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PTSD by Mind Map: PTSD

1. What is it?

1.1. A treatable malfunction of certain biological mechanisms that allow us to cope with dangerous experiences.

2. How does it work?

2.1. The brain processes death, domestic violence, injury, illness, abuse, rape, war, accidents, natural disasters and more. These events can bring on feelings of danger and helplessness, which activate the fight-flight-freeze response.

2.2. When fight or flight is triggered, the hypothalamic, pituitary, and adrenal systems work together to send signals to the autonomic nervous system.

2.3. These signals start a chemical reaction that floods the body with many different stress hormones, causing physiological changes that prepare the body to defend itself. Heart rates speed up, breathing quickens, and muscles tense.

2.4. Even after a traumatic event is over, escalated levels of stress hormones last for several days after. Contributing to jittery feelings, nightmares, etc.

2.5. For most people, these levels of stress go down after a few weeks, however there is a small percentage of people who have persistent problems after going through trauma. Some people have this stress vanish temporarily, only to resurface months later.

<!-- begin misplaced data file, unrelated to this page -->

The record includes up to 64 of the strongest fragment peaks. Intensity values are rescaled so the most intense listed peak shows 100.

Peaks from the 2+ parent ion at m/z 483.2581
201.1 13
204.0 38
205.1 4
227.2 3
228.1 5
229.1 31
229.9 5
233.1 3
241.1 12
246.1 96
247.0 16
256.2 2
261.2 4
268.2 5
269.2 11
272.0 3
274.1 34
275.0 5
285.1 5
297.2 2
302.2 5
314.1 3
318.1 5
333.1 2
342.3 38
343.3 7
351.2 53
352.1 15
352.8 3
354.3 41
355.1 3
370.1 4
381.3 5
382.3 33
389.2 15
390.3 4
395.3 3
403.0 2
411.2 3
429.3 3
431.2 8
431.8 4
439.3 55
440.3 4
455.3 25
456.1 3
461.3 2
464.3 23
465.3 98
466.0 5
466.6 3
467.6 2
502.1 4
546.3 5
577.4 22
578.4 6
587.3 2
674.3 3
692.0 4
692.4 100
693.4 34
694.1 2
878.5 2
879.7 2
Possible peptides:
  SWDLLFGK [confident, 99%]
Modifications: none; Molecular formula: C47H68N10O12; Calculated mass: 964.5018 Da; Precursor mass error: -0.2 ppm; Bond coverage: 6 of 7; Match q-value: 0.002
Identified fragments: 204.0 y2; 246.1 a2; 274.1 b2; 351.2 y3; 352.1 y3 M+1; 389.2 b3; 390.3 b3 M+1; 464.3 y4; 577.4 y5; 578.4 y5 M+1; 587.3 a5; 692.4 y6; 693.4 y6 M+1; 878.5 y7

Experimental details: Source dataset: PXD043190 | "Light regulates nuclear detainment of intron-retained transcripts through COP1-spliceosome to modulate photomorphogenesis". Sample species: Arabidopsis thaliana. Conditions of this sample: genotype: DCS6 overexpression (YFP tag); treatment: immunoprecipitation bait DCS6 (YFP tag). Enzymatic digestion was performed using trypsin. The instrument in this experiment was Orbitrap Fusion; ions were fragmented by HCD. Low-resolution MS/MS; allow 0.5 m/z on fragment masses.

3. Theory

3.1. There is a certain theory for why trauma lingers and is triggered even though a lot of time has passed since the time of the event; the theory states that the stress hormone known as cortisol continuously activates the fight-flight-freeze response while reducing overall brain activity, leading to intrusive thoughts, fear, anger, guilt, irritability, difficulty sleeping, wishing others.

4. Diagnosis

4.1. PTSD is often diagnosed when problems and symptoms after trauma last more than a month.

5. Cause

5.1. To this day, the underlying cause for PTSD is still a medical mystery. However, PTSD relies on genetics, ongoing overwhelming stress, preexisting mental illnesses, lack of emotional support—all of these likely play a role in people who experience PTSD.

6. Triggers

6.1. Physical and emotional stimuli that the brain associate with the original trauma can work as triggers.

6.2. Sensitivity to triggers is a challenge for PTSD victims. Trying to avoid triggers can sometimes lead to isolation.

7. How to help PTSD victims?

7.1. Evaluation with a mental health professional, psychotherapy, certain medication, and self-care practices are all activities PTSD victims can try in order to help with their disorder.

7.2. People that know PTSD victims can provide social support, acceptance, and empathy in order to help with their recovery.